This report argues that the United States needs a new "grand strategy" for pursuing national security, economic, and foreign policy interests (p. vii).
... the United States has been operating without a grand strategy since the end of the Cold War (p.vii).
... the central strategic objective for the United States could be to consolidate its global leadership and preclude the rise of a global rivlal (p.13).
The balance of power system failed in the past . . . it might not work any better in the future; and war among major powers in the nuclear age would surely be devastating (p. 21).
[if US global preeminence is maintained, then] the global environment will be more open and more receptive to American values: democracy, free markets, and the rule of law. Second, such a world has a better chance of dealing cooperatively with its major problems, such as nuclear proliferation, threat of regional hegemony by renegade states, and low-level conflicts. Finally, U.S. leadership will help preclude the rise of another hostile global rival, enabling the United States and the world to avoid another global cold or hot war and all its dangers, including a global nuclear exchange (p. 21).
Precluding the rise of a hostile global rival is a good guide for defining what interests the United States should regard as vital. It is a prism for identifying threats and setting priorities for U.S. policy toward various regions and states, for military capabilities and modernization, and for intelligence operations (p. 21).
A global rival could emerge if a hostile power or coalition gained hegemony over a critical region. Therefore, it is a vital U.S. interest to preclude such a development--i.e., to be willing to use force if necessary for the purpose. A region can be defined as critical if it contains sufficient economic, technical, and human resources so that a hostile power that gained control over it could pose a global challenge (p. 25)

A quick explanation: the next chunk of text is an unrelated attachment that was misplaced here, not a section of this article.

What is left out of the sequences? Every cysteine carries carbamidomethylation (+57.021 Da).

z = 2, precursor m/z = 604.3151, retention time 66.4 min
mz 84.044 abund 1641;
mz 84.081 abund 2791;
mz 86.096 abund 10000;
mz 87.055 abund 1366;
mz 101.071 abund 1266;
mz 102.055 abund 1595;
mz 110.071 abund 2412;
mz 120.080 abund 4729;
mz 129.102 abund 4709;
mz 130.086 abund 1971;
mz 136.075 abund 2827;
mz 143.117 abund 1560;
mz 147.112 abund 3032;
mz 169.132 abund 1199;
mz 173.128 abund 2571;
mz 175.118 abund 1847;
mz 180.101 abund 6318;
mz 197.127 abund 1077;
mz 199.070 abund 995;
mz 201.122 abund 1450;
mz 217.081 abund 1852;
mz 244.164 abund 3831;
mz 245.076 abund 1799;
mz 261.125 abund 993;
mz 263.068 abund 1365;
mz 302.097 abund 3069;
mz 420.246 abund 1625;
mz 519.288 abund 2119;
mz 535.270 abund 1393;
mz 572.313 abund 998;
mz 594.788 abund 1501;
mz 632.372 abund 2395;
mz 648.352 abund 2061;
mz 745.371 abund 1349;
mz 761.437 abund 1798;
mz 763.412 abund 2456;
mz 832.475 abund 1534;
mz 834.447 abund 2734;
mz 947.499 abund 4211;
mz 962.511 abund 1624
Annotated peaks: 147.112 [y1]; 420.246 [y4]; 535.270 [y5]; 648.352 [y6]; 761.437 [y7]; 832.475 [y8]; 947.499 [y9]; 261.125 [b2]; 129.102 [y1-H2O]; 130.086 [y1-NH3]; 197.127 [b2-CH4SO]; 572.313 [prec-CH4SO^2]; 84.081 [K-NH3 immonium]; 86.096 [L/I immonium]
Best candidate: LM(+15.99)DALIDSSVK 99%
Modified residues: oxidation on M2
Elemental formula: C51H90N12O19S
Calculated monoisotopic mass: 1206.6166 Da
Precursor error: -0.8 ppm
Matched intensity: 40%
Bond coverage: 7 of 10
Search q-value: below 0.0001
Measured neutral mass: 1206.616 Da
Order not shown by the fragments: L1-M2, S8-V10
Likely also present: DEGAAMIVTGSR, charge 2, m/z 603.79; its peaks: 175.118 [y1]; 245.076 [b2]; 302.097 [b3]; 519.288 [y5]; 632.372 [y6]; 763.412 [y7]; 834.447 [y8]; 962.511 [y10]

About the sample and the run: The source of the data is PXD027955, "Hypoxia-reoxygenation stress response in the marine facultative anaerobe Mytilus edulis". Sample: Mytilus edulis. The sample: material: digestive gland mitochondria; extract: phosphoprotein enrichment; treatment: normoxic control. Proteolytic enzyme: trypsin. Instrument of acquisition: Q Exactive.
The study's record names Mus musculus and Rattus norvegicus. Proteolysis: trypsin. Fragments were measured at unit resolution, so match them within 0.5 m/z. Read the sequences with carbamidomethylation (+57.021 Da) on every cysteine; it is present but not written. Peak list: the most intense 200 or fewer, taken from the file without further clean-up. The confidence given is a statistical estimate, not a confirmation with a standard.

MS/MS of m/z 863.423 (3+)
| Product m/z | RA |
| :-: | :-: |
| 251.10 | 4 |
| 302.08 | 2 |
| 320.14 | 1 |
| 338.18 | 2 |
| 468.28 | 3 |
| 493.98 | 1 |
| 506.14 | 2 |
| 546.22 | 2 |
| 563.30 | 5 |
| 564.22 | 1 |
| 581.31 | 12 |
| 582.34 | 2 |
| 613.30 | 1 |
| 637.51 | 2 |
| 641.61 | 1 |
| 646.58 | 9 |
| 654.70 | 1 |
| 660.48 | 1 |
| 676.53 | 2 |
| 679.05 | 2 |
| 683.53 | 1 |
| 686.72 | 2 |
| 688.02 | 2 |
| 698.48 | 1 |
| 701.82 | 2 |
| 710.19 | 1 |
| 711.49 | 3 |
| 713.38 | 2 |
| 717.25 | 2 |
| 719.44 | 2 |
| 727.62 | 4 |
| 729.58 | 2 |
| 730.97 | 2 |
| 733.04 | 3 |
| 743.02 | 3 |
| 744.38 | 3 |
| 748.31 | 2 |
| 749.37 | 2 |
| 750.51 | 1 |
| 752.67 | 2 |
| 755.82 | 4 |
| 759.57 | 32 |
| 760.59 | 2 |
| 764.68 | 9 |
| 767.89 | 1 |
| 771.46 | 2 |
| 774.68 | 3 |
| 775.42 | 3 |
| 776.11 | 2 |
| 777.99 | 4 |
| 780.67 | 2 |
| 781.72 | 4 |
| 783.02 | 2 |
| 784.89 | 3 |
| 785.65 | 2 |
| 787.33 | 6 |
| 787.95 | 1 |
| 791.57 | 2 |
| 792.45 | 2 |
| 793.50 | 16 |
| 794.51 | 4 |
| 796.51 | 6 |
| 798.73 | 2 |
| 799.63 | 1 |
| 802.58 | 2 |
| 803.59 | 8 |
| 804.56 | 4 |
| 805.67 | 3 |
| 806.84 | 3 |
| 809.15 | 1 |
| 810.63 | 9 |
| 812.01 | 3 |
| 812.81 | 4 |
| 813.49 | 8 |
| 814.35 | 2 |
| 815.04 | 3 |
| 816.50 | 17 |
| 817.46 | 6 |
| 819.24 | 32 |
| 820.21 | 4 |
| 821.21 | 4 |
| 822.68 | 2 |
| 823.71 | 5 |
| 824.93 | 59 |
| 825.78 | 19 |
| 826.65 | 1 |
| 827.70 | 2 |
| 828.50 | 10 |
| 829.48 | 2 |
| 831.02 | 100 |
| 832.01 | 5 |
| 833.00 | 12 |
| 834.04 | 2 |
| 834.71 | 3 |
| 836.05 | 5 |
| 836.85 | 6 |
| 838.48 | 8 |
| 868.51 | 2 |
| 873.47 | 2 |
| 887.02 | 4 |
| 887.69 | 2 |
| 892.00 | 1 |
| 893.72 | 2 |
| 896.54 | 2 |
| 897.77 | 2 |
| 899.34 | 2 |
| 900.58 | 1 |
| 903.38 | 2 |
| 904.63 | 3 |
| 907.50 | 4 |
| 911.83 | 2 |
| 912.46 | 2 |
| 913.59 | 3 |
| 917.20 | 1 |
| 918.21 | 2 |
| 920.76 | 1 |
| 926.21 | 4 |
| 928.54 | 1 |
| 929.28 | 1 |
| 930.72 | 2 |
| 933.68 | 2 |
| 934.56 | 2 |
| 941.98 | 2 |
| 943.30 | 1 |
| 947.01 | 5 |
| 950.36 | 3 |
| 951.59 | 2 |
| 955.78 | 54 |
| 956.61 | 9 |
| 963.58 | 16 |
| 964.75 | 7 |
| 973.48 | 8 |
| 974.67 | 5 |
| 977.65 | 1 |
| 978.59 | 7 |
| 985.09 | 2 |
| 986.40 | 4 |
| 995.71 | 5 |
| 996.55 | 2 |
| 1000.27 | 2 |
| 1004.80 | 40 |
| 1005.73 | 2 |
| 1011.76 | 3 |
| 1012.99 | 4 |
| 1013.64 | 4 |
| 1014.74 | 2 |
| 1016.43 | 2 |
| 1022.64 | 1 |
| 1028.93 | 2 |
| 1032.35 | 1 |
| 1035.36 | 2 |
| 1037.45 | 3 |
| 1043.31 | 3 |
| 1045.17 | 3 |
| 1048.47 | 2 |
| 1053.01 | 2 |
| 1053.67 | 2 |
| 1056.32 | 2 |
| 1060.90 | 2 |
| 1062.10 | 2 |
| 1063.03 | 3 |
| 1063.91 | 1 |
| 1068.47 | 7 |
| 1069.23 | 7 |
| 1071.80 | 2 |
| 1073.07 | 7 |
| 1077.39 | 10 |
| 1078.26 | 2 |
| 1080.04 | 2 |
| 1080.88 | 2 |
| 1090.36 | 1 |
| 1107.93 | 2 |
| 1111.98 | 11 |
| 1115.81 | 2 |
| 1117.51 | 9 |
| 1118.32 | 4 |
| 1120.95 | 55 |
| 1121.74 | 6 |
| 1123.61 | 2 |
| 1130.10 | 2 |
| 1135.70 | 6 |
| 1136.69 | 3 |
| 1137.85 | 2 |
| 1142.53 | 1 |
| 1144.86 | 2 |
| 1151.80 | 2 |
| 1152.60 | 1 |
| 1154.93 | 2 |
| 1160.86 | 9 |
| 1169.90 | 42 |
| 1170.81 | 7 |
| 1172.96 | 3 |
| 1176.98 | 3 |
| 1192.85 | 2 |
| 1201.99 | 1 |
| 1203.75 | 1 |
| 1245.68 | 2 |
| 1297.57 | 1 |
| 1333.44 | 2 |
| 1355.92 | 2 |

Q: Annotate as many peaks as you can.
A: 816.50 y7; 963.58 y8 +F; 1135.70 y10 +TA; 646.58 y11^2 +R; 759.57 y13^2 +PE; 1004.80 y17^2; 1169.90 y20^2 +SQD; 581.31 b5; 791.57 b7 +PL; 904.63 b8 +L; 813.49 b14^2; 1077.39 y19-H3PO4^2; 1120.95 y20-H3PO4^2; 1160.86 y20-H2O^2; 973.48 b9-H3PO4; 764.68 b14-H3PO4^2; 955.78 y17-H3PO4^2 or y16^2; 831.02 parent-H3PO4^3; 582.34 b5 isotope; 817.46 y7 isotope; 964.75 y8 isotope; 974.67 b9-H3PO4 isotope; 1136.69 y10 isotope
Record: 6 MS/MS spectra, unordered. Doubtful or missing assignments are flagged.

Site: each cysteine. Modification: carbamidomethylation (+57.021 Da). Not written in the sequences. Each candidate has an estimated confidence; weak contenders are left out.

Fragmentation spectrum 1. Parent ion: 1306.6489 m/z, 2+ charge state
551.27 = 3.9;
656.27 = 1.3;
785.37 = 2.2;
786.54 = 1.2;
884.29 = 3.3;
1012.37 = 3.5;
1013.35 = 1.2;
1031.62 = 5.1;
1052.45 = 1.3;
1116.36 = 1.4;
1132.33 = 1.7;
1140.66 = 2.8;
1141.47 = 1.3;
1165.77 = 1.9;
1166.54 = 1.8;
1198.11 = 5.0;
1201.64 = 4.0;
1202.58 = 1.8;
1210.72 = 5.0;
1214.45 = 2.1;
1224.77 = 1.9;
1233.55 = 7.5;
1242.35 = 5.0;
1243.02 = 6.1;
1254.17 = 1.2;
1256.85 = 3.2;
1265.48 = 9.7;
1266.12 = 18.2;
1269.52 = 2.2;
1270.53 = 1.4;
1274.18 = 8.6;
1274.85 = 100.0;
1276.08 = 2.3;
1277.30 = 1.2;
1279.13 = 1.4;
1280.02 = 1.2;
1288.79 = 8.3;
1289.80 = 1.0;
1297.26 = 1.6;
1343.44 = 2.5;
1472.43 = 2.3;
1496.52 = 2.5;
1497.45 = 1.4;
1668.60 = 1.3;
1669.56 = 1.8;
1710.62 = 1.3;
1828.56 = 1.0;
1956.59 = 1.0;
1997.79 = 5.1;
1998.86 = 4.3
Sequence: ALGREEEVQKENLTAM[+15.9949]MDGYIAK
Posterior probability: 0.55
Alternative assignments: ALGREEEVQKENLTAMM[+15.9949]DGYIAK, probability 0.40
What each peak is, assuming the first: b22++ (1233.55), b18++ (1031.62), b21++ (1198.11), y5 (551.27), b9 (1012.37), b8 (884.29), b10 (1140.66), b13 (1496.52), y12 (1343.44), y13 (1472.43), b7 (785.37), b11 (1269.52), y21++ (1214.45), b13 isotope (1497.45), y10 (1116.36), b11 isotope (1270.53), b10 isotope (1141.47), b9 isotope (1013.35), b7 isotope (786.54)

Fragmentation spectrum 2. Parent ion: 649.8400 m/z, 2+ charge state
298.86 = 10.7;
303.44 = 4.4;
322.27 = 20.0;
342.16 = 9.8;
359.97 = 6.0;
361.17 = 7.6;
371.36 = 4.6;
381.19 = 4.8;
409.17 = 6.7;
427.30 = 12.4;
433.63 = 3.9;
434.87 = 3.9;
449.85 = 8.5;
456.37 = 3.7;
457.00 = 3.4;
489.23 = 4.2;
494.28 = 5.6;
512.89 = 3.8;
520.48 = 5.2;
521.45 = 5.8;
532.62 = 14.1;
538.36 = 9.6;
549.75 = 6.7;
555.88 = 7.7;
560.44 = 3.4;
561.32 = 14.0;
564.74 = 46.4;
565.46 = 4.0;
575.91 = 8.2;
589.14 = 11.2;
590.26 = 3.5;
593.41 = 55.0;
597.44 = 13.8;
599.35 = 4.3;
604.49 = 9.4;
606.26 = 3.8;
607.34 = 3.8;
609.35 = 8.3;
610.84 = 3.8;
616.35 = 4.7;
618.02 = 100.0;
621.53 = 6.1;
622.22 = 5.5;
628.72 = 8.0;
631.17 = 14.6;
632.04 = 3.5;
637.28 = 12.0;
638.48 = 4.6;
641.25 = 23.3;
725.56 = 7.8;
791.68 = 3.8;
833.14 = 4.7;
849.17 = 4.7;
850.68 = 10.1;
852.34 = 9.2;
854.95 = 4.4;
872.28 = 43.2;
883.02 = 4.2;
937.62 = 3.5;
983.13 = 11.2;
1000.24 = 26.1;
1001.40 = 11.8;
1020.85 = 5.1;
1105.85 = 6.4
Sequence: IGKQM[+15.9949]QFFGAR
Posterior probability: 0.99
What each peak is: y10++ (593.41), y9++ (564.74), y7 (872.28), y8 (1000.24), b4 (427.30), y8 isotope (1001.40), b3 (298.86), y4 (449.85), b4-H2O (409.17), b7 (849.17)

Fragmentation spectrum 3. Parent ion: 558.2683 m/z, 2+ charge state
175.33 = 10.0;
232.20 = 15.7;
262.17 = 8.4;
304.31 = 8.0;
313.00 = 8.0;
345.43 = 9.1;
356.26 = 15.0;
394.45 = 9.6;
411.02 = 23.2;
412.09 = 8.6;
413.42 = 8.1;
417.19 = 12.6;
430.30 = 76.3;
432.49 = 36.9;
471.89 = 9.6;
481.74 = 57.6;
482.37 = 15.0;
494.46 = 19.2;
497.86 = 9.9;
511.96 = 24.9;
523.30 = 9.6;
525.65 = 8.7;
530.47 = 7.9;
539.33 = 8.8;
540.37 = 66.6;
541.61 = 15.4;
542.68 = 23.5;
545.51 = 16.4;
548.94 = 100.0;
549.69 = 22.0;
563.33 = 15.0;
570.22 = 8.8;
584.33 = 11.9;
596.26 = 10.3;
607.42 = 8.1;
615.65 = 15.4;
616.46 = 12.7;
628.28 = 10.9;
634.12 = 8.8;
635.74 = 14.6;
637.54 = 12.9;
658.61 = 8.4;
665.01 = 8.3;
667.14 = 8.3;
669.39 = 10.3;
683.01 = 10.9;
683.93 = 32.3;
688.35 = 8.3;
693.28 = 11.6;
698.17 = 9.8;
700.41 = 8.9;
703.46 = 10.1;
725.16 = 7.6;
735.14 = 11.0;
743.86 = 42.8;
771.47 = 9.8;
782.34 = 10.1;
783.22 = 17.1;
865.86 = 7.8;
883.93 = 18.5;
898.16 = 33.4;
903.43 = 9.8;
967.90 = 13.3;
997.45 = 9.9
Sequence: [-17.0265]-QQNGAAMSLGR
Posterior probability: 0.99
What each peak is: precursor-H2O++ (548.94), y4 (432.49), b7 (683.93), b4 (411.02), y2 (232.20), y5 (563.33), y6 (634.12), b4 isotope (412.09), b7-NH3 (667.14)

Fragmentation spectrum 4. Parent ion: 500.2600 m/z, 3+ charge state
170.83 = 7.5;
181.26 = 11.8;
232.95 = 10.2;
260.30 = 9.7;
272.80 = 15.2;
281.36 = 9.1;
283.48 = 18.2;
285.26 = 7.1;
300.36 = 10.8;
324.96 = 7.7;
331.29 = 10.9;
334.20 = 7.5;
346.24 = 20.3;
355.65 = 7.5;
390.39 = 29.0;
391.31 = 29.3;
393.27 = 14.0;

The overarching goal of this strategy is global hegemony code-named global leadership.
This perspective has significantly informed, if not shaped, the Bush administrations foreign policy worldview. With the advent of 9/11, the war on terrorism was integrated with this global strategy. The Bush Doctrine of preemption at the core of the war strategy is thereby linked to a strategy of global hegemony. U.S. global dominance demands that rogue States undergo regime change in order to preclude a regional rival and to preempt terrorism. The Bush administration understands this linkage to be seamless case in point, the invasion and occupation of Iraq.
The Bush Doctrine and Just War Theory
In the history of foreign policy and warfare relations between states have been often defined by the presupposition of international anarchy. The interstate context has been thought to be a Hobbesian state of nature, which is inherently "a war of all against all." It is anarchical, for a global sovereign power to enforce morality and law is absent. Under these conditions law and morality are nonexistent, thereby elevating fear and power to a position of dominance; the international system exist in a continual state of war, in the sense that war is always imminent.
If the interstate arena is a state of nature constituted by a war of all against all, then there is no terrorism, as a moral and legal concept, per se, for terror is the constitutive element of the system. From this perspective, any means necessary, including attacking innocent civilians, to achieve one's political ends is valid, for there are no legitimate moral or legal principles that define that act as immoral and/or illegal. If the interstate system exists within a state of nature, then anything goes, including terrorism. However, to assert that international terrorism is immoral and illegal is to make a claim about the nature of the international system: it possesses an international moral and legal fabric. This fabric has its historical roots in the Just War tradition.
Central to this code is the principle of nonintervention or nonaggression. From the perspective of international society, there is inherent equality between states, a state right to self-determination, and the universal obligation of nonintervention. From this perspective, international justice is procedural. It is constituted by a mutual respect for the equal sovereignty of each society. Injustice is therefore defined as the crime of aggression, the violation of nonintervention. From a cosmopolitan perspective, the state right of self-determination is a manifestation of individual right. The principle of nonintervention thus rests on the individual right of security of person, which in turn is based upon the recognition of the equal inherent dignity of each person. Aggression is an international crime not only because it violates national sovereignty, but also, more fundamentally, it violates the rights of individuals to security.